Television romanticizes absent fathers, ignores effects

Last weekend I decided to revisit the first season of “Modern Family.” Like a lonely homemaker, I longed for the days when the children were still young. The days before Luke’s voice changed, before Alex began dating.

My focus switched from the Dunphy family to the Pritchetts when Manny’s absent father showed up for a visit in episode 11, “Up All Night.”

Played by half-Peruvian sex god Benjamin Bratt, Manny’s dad is the best. He skips the typical “dad clothes” – penny loafers, pleated khakis, polo buttoned up to the collar – for black boots, leather jackets and tight-fitting jeans. He encourages Manny to skip school. He even wins over Manny’s stepfather Jay with a motorcycle and the chance to play in an empty major-league baseball field at night.

He’s everything you could want in a father – or boyfriend – with one major exception: He’s almost never around.

While watching the story play out – and, let’s face it, staring at Bratt’s jaw line – I had a sense of déjà vu. I’d seen this all before, somewhere else.

I finally realized why Manny’s father seemed so familiar: he was the same type of dad as Rory’s in “Gilmore Girls,” Julie’s in “Desperate Housewives,” Amber and Drew’s in “Parenthood,” Jonathan’s in “Who’s the Boss,” and probably more I’ve never heard of because I don’t have Netflix.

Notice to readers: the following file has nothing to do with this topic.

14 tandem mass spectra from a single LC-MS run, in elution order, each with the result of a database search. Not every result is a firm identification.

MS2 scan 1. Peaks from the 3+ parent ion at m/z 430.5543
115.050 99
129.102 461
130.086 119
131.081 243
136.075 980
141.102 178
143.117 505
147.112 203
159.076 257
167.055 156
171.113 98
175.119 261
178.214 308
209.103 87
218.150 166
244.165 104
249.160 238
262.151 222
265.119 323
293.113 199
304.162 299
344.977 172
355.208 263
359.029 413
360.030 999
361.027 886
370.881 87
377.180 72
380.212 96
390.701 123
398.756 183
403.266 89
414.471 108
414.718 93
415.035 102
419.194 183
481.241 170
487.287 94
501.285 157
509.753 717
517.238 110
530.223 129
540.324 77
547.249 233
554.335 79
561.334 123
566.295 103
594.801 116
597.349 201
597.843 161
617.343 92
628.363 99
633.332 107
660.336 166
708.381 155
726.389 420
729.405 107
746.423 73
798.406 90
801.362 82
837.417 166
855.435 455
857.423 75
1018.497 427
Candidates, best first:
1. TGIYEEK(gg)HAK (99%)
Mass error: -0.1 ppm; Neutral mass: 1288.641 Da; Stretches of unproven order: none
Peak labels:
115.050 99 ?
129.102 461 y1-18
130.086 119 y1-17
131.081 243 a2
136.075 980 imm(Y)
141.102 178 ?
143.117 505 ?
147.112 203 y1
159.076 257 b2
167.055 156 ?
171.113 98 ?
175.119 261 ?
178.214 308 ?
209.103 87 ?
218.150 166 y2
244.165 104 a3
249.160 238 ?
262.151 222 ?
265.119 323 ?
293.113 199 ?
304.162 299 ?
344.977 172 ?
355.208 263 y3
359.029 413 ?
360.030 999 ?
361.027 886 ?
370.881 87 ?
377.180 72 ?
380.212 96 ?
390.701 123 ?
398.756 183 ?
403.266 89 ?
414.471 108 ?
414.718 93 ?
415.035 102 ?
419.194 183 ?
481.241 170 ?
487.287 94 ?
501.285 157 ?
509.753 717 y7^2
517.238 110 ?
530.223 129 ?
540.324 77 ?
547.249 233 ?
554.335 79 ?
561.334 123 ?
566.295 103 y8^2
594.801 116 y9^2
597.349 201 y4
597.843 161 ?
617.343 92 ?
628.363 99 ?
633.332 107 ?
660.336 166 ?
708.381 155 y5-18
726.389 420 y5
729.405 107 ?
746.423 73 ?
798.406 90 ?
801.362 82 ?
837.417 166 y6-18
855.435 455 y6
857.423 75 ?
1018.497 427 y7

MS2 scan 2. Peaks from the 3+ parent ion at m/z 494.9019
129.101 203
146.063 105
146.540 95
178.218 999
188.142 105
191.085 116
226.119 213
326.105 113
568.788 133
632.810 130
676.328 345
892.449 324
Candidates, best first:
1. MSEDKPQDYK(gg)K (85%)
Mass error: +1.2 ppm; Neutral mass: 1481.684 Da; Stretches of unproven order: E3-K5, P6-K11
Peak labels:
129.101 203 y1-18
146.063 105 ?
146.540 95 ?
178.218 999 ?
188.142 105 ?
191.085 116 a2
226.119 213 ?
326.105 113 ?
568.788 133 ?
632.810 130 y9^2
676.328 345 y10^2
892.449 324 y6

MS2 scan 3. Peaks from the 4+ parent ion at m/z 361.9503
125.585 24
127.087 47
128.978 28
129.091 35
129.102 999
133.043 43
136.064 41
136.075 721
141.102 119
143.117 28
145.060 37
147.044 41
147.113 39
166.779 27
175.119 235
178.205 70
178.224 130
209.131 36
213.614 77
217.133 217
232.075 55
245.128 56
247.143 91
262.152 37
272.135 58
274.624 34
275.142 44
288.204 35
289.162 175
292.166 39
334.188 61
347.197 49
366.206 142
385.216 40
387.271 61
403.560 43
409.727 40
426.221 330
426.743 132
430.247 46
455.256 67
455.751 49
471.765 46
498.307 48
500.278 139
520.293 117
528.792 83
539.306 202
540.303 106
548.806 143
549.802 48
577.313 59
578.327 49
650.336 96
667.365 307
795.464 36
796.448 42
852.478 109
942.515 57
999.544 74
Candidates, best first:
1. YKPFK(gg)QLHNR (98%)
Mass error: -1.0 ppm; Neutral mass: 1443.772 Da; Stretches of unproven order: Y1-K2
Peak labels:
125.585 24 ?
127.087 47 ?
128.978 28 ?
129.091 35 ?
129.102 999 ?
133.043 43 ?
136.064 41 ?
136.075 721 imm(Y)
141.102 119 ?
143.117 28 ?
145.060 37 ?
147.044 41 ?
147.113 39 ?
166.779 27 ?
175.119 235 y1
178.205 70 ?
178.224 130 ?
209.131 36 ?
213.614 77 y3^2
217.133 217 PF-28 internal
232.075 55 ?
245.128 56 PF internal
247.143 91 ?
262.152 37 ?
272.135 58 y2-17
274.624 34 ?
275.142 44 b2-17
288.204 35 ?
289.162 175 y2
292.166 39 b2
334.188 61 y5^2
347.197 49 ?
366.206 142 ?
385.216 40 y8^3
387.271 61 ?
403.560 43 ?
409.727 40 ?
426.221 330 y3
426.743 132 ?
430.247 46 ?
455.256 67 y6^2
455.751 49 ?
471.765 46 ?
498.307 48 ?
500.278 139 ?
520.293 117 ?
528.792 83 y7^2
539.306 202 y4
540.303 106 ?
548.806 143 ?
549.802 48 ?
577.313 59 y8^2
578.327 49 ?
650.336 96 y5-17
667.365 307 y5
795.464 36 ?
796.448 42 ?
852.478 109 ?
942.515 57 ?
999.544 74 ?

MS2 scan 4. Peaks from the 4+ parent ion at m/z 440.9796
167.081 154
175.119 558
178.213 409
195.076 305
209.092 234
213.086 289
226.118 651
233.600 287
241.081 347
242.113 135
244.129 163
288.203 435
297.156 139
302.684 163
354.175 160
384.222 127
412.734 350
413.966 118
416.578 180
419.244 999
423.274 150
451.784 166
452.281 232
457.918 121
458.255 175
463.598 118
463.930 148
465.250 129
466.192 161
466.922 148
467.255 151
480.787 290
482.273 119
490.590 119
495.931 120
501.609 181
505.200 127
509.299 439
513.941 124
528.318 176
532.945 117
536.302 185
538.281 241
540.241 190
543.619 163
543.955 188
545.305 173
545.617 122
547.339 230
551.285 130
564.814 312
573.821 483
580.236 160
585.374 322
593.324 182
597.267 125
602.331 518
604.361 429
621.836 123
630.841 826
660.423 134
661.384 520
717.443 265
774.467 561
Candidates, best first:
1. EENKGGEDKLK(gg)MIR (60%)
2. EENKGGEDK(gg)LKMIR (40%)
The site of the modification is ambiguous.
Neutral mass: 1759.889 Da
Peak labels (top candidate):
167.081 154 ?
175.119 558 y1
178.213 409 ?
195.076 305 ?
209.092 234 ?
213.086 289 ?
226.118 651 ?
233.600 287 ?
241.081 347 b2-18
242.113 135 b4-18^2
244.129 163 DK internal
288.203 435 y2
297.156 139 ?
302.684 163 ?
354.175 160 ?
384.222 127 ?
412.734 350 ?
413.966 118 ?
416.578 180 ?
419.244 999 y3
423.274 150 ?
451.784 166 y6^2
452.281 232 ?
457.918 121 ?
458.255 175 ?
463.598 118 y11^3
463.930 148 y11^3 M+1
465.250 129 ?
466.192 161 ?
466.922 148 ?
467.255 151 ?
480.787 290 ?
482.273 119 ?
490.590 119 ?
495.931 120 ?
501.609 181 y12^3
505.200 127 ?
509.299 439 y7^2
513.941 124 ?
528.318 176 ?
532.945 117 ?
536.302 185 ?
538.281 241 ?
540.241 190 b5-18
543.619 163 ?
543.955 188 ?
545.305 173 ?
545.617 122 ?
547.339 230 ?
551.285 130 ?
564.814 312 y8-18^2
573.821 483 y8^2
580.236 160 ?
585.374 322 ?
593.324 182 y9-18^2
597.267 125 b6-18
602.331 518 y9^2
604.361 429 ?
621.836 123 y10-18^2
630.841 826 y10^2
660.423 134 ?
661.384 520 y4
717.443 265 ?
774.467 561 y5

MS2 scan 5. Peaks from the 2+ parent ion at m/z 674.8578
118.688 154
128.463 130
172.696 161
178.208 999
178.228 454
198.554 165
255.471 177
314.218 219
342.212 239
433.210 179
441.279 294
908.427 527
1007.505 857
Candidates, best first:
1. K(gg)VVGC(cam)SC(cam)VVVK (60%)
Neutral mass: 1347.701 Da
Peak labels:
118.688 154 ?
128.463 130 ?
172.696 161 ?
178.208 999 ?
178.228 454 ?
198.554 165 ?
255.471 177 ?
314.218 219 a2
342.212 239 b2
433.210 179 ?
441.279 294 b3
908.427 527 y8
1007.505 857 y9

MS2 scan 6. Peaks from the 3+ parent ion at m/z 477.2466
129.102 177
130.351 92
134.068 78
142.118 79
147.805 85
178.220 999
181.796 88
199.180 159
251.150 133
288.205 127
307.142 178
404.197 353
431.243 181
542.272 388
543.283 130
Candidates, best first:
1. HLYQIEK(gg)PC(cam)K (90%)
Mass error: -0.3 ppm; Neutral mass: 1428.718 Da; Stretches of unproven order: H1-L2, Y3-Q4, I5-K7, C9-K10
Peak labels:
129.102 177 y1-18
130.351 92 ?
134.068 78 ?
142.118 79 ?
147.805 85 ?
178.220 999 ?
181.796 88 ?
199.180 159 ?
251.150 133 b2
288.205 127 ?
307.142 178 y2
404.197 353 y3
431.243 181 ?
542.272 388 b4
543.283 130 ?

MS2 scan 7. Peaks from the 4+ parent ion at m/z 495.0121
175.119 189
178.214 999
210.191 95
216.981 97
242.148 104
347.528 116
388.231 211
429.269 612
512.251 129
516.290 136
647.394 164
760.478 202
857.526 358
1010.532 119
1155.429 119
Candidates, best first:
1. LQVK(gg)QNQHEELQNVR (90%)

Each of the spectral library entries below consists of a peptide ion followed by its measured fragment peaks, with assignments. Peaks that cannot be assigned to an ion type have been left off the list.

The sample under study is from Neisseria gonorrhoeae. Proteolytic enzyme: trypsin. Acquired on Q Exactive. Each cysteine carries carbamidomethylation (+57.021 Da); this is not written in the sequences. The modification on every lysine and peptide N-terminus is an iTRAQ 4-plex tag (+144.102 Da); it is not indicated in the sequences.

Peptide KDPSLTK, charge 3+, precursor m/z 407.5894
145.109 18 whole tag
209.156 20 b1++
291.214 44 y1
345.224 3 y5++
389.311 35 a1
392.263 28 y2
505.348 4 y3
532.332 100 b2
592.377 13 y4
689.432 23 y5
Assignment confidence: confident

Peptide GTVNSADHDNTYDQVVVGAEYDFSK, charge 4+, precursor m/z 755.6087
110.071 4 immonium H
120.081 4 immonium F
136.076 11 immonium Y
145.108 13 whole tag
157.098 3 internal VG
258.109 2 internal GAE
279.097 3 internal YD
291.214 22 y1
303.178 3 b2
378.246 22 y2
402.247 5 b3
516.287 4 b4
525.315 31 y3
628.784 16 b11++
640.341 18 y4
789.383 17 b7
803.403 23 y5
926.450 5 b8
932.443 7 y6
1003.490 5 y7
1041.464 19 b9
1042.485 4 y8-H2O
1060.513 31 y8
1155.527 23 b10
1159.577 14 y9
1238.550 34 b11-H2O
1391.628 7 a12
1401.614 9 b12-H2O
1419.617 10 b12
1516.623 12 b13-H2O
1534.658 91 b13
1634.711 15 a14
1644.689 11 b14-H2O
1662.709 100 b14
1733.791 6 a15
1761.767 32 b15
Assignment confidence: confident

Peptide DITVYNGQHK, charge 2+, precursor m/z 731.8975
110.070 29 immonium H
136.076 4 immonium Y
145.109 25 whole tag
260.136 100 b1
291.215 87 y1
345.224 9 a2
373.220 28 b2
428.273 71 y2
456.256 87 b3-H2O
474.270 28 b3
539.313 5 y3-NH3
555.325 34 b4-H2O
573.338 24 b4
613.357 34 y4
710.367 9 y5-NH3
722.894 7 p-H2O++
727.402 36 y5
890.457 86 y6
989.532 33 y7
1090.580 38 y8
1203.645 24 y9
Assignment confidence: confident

These dads are usually charismatic and always good-looking. They work remarkable yet unsteady jobs that leave them with more money than they know what to do with. Why else would a guy who isn’t under 25 or over 50 buy a motorcycle?

I started to wonder: Does television romanticize absent fathers? Off the top of my head, I could think of a handful of TV dads like Manny’s. I couldn’t, however, come up with a single scenario in which a father is absent because he’s in a halfway house.

Such is life for the cast of “16 & Pregnant.” For every loving, hardworking young father on that show, there seem to be two broke, cokehead baby daddies. It’s the drug-addicted high school dropouts you wish would leave the picture but don’t.

According to 2011 U.S. Census Bureau data, more than 24 million children (33 percent) live apart from their biological fathers. That’s one out of every three children in America. To put it in perspective: In 1960, only 11 percent of children lived in father-absent homes.

Children who don’t live with their biological fathers are, on average, at least two to three times more likely to use drugs than their peers who live with their married, biological or adoptive parents. They’re also more likely to experience educational, health, emotional and behavioral problems, to be victims of child abuse and to engage in criminal behavior.

It’s a sticky subject for network television to tackle. A dad like Manny’s can be easily written in and out. His limited presence causes just enough drama without leaving his son in therapy, keeping the show’s tone light.

Writers also don’t have to consider legalities. How much time would this guy serve if he were caught carrying prescription painkillers? Would he be allowed to see Manny while on probation? What if we need him to create tension at family barbeque in the season finale?

These are the questions TV execs never have to consider. But maybe they should.